Essay Writing Scaffold

Essay Writing Scaffold-74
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Have students begin a writing task—like an autobiography or observation essay, or something more specific, like a restaurant or video game review—by looking at various examples.

The first short scaffolding task might be to write a paragraph about which examples the students preferred, what one technique an author used that they would like to try, and what one choice a writer made that they would never do, then—for all these points—explain why.

Help students get past the idea that writing must be right the first time. I suggest to my students that all writers are developmental writers—that we all learn, change, and adapt as we read, write, and live.

They may then become open to different ways of organizing, gain new insights, and consider additional details that the audience might need to know. I also suggest to them that writing is like a sport, that it requires practice, coaching, and time, and that my role is more akin to coach and umpire than teacher.

After they have written at least one more draft, have the students complete their assignments and hand them in.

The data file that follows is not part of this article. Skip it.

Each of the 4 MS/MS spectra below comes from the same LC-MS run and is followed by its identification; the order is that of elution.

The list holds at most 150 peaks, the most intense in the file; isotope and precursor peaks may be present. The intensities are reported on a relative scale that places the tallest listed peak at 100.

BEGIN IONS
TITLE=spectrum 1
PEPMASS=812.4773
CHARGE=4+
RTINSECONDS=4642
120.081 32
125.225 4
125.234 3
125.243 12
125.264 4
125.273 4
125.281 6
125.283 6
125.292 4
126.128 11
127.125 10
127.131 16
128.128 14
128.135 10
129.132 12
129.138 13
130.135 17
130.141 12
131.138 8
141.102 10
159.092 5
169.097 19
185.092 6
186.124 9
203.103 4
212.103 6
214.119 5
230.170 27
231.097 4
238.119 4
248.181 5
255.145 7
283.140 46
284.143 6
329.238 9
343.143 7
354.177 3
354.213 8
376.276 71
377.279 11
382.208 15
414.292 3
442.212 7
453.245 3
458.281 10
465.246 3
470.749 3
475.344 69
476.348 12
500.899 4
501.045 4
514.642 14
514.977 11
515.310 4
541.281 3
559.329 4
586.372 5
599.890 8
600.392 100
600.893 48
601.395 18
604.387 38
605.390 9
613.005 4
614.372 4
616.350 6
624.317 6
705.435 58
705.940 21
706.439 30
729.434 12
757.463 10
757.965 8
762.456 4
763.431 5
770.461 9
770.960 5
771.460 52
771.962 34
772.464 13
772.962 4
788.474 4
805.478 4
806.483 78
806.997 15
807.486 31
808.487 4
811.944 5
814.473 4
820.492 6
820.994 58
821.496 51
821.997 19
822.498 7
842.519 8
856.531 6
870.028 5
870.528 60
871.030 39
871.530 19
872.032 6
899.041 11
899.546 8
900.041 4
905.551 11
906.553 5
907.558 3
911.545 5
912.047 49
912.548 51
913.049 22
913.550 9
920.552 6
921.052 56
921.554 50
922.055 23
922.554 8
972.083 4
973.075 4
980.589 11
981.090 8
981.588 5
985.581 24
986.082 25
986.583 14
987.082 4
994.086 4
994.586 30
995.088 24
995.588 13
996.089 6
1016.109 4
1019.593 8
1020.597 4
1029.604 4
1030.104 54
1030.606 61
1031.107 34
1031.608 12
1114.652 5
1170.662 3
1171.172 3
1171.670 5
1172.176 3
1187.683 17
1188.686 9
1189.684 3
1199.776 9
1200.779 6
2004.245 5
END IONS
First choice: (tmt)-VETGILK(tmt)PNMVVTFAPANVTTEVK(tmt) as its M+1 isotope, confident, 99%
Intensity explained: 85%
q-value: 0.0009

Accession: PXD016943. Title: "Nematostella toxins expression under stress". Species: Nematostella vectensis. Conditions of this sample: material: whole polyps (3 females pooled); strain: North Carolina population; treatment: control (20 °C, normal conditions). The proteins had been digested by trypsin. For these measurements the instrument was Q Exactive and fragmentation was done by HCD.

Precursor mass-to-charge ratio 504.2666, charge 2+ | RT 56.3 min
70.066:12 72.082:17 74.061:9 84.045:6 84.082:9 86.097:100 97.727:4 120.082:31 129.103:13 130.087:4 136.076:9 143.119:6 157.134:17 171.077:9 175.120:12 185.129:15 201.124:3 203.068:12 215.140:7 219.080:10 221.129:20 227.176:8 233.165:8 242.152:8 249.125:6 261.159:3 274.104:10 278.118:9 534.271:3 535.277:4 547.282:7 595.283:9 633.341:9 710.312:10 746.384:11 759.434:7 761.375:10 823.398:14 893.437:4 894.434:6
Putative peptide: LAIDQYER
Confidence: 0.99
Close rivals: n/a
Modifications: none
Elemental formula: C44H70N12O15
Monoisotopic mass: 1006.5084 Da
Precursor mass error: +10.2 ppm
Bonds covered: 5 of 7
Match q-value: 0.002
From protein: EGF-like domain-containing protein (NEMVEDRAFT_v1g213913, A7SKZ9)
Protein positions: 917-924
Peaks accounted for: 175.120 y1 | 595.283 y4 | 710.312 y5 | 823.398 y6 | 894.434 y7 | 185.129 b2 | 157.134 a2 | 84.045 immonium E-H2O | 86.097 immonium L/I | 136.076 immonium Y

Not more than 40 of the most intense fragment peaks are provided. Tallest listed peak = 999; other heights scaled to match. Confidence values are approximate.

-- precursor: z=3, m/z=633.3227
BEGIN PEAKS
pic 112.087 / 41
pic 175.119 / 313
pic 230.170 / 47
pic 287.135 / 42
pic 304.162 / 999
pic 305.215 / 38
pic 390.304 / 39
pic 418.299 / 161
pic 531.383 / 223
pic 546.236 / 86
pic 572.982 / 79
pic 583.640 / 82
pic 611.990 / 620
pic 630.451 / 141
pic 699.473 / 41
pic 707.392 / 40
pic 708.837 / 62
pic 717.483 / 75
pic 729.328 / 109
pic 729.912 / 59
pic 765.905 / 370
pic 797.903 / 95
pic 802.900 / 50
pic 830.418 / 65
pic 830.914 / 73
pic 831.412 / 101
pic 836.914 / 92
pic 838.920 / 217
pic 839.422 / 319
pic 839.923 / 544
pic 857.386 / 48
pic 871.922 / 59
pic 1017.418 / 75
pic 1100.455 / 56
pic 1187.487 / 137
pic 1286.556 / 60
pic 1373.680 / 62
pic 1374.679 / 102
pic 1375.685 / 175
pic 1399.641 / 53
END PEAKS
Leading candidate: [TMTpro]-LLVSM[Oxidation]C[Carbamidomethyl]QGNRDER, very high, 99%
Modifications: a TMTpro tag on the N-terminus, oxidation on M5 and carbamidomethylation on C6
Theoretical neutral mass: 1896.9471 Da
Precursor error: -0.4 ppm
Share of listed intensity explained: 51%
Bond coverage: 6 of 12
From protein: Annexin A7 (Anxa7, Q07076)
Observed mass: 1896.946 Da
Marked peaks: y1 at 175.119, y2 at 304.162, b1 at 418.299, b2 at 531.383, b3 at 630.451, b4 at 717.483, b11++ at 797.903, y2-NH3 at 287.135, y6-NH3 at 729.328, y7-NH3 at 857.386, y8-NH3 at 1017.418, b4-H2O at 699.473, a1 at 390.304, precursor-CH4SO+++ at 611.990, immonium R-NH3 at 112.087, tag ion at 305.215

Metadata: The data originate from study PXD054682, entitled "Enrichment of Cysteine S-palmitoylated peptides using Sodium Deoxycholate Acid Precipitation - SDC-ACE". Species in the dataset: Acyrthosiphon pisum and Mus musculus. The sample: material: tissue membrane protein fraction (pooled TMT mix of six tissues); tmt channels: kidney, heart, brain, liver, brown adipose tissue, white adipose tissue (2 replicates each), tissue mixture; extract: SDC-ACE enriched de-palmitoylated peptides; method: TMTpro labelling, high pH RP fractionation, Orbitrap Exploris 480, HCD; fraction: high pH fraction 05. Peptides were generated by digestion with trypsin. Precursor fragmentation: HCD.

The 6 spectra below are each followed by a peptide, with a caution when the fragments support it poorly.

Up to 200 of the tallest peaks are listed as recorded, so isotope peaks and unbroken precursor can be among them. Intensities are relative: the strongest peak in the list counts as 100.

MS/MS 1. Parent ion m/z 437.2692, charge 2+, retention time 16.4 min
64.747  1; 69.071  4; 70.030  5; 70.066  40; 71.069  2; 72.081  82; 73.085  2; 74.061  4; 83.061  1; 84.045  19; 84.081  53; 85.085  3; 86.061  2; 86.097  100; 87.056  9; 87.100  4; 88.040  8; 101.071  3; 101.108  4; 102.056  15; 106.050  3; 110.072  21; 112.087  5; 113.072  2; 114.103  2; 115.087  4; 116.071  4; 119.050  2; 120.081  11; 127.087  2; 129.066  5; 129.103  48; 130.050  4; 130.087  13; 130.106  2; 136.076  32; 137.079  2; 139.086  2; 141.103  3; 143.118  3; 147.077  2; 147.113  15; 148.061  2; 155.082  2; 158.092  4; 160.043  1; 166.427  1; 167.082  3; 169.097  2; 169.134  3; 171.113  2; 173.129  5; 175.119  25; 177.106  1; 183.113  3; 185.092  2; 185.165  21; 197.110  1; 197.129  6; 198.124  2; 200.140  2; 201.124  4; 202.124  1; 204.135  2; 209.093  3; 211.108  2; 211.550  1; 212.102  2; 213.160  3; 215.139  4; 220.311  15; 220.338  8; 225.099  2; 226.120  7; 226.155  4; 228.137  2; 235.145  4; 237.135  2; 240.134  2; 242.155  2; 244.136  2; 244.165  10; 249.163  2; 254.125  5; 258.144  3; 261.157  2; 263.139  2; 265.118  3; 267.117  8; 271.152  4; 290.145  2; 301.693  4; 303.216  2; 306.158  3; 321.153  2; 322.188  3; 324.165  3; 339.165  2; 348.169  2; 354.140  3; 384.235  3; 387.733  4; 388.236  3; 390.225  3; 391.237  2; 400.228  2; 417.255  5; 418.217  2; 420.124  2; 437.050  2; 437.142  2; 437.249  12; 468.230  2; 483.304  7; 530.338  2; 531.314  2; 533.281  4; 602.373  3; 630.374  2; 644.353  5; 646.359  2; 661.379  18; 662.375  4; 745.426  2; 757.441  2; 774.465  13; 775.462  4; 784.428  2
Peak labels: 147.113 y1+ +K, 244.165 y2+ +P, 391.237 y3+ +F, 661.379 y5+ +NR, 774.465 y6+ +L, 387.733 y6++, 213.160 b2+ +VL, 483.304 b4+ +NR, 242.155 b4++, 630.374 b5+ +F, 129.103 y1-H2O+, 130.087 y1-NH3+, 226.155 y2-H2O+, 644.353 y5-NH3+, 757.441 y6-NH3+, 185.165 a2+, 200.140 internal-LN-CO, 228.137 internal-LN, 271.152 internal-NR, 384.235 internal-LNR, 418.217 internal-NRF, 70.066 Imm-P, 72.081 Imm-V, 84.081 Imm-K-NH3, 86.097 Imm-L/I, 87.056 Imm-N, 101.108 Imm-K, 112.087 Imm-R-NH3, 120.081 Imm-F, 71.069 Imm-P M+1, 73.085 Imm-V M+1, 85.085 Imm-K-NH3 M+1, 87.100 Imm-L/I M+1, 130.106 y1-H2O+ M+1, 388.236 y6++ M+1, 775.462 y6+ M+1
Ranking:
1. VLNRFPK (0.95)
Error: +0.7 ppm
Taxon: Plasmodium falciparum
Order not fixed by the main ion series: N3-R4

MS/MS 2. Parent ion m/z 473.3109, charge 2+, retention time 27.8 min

Although there might be deadlines and length requirements (just as there are in the professional writing world), you can encourage students to revise and expand individual assignments after submission if they are not happy with the results.By continuing to use this site, you consent to the use of cookies.We use cookies to offer you a better experience, personalize content, tailor advertising, provide social media features, and better understand the use of our services.At the end of the course, have students complete portfolios and reflect on their work.This last task allows them to decide if they have developed a writing process that they can use in other courses and elsewhere.Next, introduce a planning tool, where the students note their topics, their possible main points or examples, and their audience, and then have the students explain why they chose the particular topics and examples.After a class or group discussion, this tool can become the basis for a draft, presented to the class or discussed in groups.Each essay calls for historical background — — in the first paragraph, in order to orient the reader to what was happening at the time.When students cite an author and document as support, they are asked to provide information about the author that will help explain his or her perspective on the topic.Students are often convinced that they lack whatever allows “real” writers to get it right the first time. I’ve found that scaffolding assignments—creating a structure of smaller tasks before and after the first draft—is most effective.(I felt the same way about calculus when I was a first-year college student.) Teaching these students requires much individual attention, instruction tailored to each student’s needs, flexible deadlines, and scaffolding of assignments. Below I offer suggestions for how to create a scaffold for your students.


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